Technicality on throughput-based cluster sizing


I have a question about sizing an Elasticsearch cluster based on throughput.

I'm following this webinar: Elasticsearch sizing and capacity planning.

If I understood correctly, the throughput-based sizing methodology relies on measuring the search speed on the hardware that is planned to host the data nodes. This methodology allows one to determine the number of CPU cores that are needed in total in the cluster to process the expected peak search throughput.

The webinar gives an approximate formula to compute the number of data nodes that are required.

This formula needs these inputs:

  • peak searches per second
  • the average response time (measured on the given hardware)
  • the thread pool size for search operations, which is given by the data node configuration, by default equal to (number_of_allocated_processors * 3/2) + 1 (also seen in Thread pool size)

The formula is the following:

num_data_node = INT( peak_threads / thread_pool_size ) + 1

where peak_threads, that is the maximum number of threads that can be active at all times for search ops, is computed as follows:

peak_threads = INT( peak_search_rate * resp_time ) + 1


  • peak_search_rate is the maximum expected rate of search operations (i.e. num search operations per second)
  • resp_time is the average response time for a search operation

Now, we are trying to design an Elasticsearch cluster that is used heavily both for searching and writing data.
The particular use case requires the cluster to process a very large number of search and indexing operations.
Though, indexing operation rate is almost 3 order of magnitude higher than the search ops rate.
To put it into numbers, we expect this situation:

  • (peak) search ops rate: ~10 op/sec
  • (peak) indexing ops rate: ~800 op/sec

I know that in general an indexing operation should take less than a search operation, but the rate is much larger.

So my question is, how can I take into account the load generated by the indexing operations in the sizing methodology?
Can I use the same formula that I wrote above, but for indexing operations instead of searches?
How can I combine the result that I get from the search throughput sizing with the one from the indexing throughput sizing?

I would be very happy if someone could point me to some official documentation, blogs, or any other material produced by Elastic that deals with this argument.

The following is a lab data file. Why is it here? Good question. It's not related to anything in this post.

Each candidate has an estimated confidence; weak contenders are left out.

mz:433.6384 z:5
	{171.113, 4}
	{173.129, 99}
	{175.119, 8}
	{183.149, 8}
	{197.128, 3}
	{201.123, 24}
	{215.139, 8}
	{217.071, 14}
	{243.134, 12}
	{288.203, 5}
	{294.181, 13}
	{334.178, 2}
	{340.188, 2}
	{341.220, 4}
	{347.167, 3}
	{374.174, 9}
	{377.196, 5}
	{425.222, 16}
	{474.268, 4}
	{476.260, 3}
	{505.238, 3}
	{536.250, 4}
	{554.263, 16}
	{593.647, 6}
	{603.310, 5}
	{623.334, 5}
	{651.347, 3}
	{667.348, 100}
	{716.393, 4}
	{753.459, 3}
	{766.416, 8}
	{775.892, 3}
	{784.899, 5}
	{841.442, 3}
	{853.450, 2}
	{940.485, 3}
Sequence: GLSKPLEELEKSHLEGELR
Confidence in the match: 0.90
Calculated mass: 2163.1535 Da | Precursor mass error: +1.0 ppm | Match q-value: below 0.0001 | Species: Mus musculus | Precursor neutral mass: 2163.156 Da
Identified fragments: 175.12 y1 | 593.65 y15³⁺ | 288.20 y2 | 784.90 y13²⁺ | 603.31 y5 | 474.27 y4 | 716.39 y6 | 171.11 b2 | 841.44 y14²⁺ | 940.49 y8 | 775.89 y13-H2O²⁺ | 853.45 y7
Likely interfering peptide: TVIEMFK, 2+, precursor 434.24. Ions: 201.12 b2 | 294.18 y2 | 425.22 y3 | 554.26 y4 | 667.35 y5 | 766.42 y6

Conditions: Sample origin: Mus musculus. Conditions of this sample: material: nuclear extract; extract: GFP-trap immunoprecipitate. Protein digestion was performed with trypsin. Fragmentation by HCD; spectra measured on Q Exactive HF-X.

Indexing and querying in Elasticsearch can be very I/O intensive, so it is not a given that throughput will be limted by CPU. It could just as well be disk I/O, depending on how much data you index and query.

In my experience there is no way to analytically determine this for mixed loads so I would recommend you run some benchmarks with realistic data, volumes and load to see exactly how your data and queries behave and how this relates to your latency requirements.

Hi @Christian_Dahlqvist,

thanks for your reply.

What I was looking for is not an exact formula, but an approximate method to determine the size of the cluster.
I know that running tests with realistic data is the only proper way to actually see what is the performance of the hardware, but I wanted to first have a sketch of the amount of required resources, expecially for cases in which one has to ask for such resources a long time in advance.

But let me rephrase the problem.
Suppose I have a cluster composed of just 1 node (think of it as my test environment) and I'm able to run benchmark tests in order to measure the average response times for search and indexing operations, given a fixed throughput (rate of processed requests).
Now, my production cluster would be made of identical instances of this node (same hardware).
My question is, is there a way to determine how many of these nodes I need in order for the cluster to process the expected throughtput?

My reasoning would be something like this for search operations.
I know that a single node can process a maximum rate R_0 of search requests with an average response time t_search .
Ideally, if I wanted the production cluster to sustain a maximum rate R of search requests ensuring that the average response time t_search be the same (or lower), I would need a number of data nodes approximately equal to:

n = INT( R / R_0 ) + 1

and I would configure each index to have a number of replicas equal to n-1, so that each data node has 1 copy of each shard.

Do you think this reasoning is valid?

Now, in my case, the cluster would be subjected also to heavy load due to indexing operations.
So I need a way to combine both the effects of search and indexing operations.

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